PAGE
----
The fridge is dark and full of terrors

The journey toward a clean(er), healthier, lower-calorie diet has been a challenge because science is constantly changing (or at least the marketers of it are). What’s healthy this week? Is chocolate back on the good-for-you list? What about carbs?

Here are some of the diet hacks I’ve collected from the wide reaches of the Interwebs, books, videos, etc. that seem to help me:orange-juice-67556_1920

 

  • Keep fruit juice to a minimum. I used to drink a full glass of this with dinner. Reality check: it’s a high-fructose corn syrup bomb, which is empty calories and a shock to your blood sugar levels. Now I drink a very small amount of OJ diluted with water with dinner (by small, I mean filling a quarter of a coffee cup w/juice and equal parts water.
  • Very, very minimal pasta, and that includes pasta salads. Carbs turn to sugar. Also, easy on the white rice. I have maybe a half cup a couple times a month to go with sashimi.
  • Aim to replace all simple carbs with complex carbs. It takes longer for your body to break these down. These include beans, nuts, brown rice, quinoa, sweet potatoes, etc.bread-1245948_1920
  • Minimal bread, and definitely none of the whole wheat variety. Carbs=sugar. Many brands of wheat bread often contain enriched flour, which makes it just as unhealthy as white bread.
  • Minimal red meat. It’s higher in fat and calories than white meat. I may eventually cut out meat altogether, but until I can learn to be a better cook, it’s not much of an option.
  • Research calorie counts before going out to restaurants. There are numerous sites, but you can search menus and individual items here and here. This goes back to my thing with MyFitnessPal. If you wait until a waiter is hovering over you, your chances are higher for making the wrong choice. Know ahead of time how many calories you can consume without going overboard. Make it a habit and it won’t seem like a huge pain in the neck – and your waistline will thank you later.
  • Oil and balsamic vinegar on the side for bottles-2415896_1920dinner salads. Don’t let waiters drown your perfectly good veggies with ranch dressing. Or if you really have to have ranch, order it on the side so you can control how much is used.
  • Water or iced tea at restaurants. Why so boring? Well, a 16 oz. glass of lemonade, soda or beer can contain close to, if not more than a couple hundred calories (lemonade also has high-fructose corn syrup). And some cocktails will also weigh you down. I try to avoid wasting much, if any, of my daily caloric intake on beverages.
  • Almond milk instead of dairy with cereal. Personal decision, but after reading about casein protein, antibiotics and other nastiness in milk, I switched. It contains as much or more calcium anyway and fewer calories.smoothie-drink-1966284_1920
  • Nutribullet green drinks. You may be familiar with Nutribullet because of the infomercials. Company spokesman David Wolfe refers to the U.S. the most overfed, yet undernourished nation in the world. I tend to agree. If you’re not a veggie person, here’s a solution that’s totally doable. These are great for overall nutrition and digestion. I’ll share my recipe and my husband’s recipe in another post.
  • Lean Cuisine small portions instead of large. These are all under 300 calories and tend to contain a good portion of veggies. I can’t remember how much the large portions had, but it was significant. Yes, it’s processed. I don’t have time to cook stuff. Bah!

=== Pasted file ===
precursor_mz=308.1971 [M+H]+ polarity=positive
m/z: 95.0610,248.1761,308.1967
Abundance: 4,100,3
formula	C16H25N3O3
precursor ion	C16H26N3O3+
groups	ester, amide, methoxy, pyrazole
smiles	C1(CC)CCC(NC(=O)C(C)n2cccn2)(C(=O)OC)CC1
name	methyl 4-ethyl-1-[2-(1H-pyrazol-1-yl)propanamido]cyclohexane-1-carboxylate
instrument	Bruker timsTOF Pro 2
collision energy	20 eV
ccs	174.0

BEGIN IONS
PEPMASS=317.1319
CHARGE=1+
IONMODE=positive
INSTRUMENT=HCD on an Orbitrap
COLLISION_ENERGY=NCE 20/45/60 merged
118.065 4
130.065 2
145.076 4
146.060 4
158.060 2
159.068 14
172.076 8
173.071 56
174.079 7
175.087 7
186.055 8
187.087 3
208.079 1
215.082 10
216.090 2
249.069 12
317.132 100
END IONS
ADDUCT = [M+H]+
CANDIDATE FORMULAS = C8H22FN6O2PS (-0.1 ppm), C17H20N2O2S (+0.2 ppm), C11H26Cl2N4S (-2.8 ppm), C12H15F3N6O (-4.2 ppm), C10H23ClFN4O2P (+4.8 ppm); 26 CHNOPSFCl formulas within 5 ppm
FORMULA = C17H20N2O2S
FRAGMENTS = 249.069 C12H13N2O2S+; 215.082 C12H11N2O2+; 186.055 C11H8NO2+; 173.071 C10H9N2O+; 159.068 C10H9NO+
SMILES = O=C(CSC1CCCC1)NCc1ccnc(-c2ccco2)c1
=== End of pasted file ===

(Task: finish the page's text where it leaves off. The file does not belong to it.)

• If I plan a “cheat meal,” I work out harder that day. And by cheat meal, I don’t mean a whole pizza with a banana split for dessert. I mean maybe a half sandwich with some fries. Or soup, salad and breadsticks at Olive Garden.can-114859_1920
  • Limited diet sodas. This one’s hard for me because I love Diet Dr. Pepper. While I’m off work, it’s difficult to keep this under control. But just know that diet sodas contain aspartame, which taxes the liver. If the liver spends too much time breaking down your soda, it’s not effectively breaking down other things in your body. You know, like that 40 oz. of malt liquor you used to wash down your Baconator.
  • Plain non-fat Greek yogurt. Yeah, I know I dissed dairy earlier. If my store carried a non-dairy alternative, I’d be all over it, but I’m not making a special trip to Trader Joe’s just for one item. Screw that. Anyway, I’ve fallen into the whole Greek yogurt craze just like so many others. I thought the flavored varieties were safe because they don’t contain high fructose corn syrup. The reality is that they have plenty of other sweeteners that are nearly as bad. I switched to plain after I saw the calorie totals. I mix in some frozen blueberries for flavor.
  • 70 oz. of water per day or more. Very important and totally doable if you stay on top of it. It supposedly promotes satiety (the feeling of fullness), cleans out toxins and helps your body function correctly in many other ways. I drink 16 oz.  of cold water right after I wake up, because it takes more energy (calories) for the body to heat cold water than room temperature H20.drip-921067_1920

Some of you might be saying, “Wow! That’s a lot of rules, and there’s no way I’d avoid cheating on that plan. What if I want a beer?”

I have news for you. I indulge plenty. I eat dark chocolate every day and I have ice cream once in a while too. Again, it comes down to how much work you’re willing to do to offset the calories you’re going to consume. Do you want that piece of pie bad enough to run five miles beforehand? I guarantee you’ll appreciate it 100 percent more if you do.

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